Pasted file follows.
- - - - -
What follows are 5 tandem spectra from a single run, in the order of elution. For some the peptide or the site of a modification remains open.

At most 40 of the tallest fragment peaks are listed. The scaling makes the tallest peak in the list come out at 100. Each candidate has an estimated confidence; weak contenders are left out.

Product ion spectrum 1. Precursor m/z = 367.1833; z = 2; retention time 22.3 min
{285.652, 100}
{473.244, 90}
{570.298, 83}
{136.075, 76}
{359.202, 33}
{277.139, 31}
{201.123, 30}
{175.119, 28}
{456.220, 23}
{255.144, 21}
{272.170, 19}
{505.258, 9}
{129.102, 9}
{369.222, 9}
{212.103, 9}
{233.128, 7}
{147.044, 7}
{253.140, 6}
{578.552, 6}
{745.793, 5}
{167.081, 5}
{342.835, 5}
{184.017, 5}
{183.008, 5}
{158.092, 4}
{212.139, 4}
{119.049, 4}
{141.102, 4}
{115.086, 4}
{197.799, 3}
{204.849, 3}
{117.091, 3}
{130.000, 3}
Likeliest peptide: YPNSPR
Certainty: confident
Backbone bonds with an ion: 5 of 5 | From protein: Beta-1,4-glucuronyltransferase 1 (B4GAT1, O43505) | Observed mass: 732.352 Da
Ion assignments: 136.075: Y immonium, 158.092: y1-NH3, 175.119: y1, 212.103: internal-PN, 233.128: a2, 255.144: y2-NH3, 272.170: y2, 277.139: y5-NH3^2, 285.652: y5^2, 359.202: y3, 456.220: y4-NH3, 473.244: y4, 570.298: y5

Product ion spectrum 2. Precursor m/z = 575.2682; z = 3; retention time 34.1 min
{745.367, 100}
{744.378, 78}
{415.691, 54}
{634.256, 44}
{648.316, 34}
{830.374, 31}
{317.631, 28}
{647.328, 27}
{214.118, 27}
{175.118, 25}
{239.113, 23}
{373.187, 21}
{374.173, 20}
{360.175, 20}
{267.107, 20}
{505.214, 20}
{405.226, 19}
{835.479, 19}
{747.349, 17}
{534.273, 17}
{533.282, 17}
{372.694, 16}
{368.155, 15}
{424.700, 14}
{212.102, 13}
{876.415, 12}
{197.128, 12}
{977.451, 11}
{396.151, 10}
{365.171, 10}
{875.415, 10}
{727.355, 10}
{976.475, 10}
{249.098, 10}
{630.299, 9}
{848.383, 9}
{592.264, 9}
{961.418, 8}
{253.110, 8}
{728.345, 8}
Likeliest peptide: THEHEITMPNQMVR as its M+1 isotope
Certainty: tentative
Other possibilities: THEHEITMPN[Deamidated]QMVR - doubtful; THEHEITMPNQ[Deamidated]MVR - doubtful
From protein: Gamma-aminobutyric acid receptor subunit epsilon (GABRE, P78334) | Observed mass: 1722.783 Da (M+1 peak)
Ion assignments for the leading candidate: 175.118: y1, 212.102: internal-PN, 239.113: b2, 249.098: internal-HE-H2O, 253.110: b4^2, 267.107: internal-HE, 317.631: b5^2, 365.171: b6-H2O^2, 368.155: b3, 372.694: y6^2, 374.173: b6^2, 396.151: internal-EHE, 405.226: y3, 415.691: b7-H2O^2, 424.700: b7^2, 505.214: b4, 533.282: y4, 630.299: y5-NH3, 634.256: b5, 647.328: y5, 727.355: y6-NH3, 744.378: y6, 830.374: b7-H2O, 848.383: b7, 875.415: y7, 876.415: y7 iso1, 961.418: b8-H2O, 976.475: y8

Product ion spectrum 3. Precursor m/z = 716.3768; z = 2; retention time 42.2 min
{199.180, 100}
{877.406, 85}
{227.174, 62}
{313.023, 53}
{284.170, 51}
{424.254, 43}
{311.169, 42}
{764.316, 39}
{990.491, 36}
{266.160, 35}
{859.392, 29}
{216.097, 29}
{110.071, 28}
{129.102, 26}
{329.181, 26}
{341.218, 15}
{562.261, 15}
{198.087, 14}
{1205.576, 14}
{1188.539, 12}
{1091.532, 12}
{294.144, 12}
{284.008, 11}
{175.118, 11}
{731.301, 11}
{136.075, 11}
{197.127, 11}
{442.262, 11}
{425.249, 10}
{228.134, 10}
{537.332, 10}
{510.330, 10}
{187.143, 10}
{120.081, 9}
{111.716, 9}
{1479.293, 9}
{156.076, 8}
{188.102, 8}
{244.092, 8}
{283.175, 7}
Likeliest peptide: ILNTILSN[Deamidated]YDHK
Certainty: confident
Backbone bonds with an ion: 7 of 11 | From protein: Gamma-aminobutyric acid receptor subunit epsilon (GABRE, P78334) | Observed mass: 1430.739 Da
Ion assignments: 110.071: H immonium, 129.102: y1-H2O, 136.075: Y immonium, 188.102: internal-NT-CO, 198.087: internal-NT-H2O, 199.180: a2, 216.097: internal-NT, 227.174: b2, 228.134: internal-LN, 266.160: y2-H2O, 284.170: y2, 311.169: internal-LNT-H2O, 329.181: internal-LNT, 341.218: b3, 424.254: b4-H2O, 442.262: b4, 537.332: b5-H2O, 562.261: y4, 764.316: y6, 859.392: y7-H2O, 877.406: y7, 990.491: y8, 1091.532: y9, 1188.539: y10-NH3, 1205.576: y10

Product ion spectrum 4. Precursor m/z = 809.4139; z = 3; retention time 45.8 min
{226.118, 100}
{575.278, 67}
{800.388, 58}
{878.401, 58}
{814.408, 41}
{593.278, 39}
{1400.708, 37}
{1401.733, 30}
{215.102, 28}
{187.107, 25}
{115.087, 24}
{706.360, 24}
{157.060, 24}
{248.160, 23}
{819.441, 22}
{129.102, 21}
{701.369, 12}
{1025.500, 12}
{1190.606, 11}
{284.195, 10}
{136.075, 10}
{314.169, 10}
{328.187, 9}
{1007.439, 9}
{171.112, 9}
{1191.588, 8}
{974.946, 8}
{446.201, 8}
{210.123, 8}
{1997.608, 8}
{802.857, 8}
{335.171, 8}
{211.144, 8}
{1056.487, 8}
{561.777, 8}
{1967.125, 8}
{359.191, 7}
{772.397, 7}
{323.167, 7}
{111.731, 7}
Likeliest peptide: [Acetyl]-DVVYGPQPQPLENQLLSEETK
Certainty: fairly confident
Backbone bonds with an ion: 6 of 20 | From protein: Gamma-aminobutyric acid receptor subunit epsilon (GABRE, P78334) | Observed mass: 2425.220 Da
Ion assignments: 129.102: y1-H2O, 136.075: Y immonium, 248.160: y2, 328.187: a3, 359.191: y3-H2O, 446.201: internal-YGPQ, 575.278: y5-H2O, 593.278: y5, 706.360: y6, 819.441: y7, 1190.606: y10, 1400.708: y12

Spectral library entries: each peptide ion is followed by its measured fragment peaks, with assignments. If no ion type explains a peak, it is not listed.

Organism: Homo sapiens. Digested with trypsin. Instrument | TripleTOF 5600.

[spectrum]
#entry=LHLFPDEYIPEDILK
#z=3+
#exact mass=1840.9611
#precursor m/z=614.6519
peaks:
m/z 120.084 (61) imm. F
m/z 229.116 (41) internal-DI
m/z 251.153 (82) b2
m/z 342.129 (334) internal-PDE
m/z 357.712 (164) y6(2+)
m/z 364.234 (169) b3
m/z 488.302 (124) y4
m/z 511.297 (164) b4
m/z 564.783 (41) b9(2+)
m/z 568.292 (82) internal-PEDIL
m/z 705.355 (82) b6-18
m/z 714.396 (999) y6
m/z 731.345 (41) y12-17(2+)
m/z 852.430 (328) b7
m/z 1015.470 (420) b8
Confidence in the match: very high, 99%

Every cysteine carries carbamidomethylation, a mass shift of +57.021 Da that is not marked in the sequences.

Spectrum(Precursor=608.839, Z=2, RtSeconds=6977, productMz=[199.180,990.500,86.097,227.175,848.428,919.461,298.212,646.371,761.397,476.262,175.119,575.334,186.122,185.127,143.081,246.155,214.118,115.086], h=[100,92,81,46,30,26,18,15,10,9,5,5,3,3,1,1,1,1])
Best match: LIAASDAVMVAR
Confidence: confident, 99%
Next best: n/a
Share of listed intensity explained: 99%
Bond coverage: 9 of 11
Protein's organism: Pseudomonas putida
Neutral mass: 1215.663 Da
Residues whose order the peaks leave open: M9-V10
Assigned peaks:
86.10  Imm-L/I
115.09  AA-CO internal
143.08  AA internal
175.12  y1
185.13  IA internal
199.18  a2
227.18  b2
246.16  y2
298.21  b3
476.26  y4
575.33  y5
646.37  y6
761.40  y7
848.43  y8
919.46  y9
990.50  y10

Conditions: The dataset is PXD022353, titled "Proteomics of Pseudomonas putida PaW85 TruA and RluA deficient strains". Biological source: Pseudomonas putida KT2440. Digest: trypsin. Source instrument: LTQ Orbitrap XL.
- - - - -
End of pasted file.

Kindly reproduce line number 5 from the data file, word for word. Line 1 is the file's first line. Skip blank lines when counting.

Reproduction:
{473.244, 90}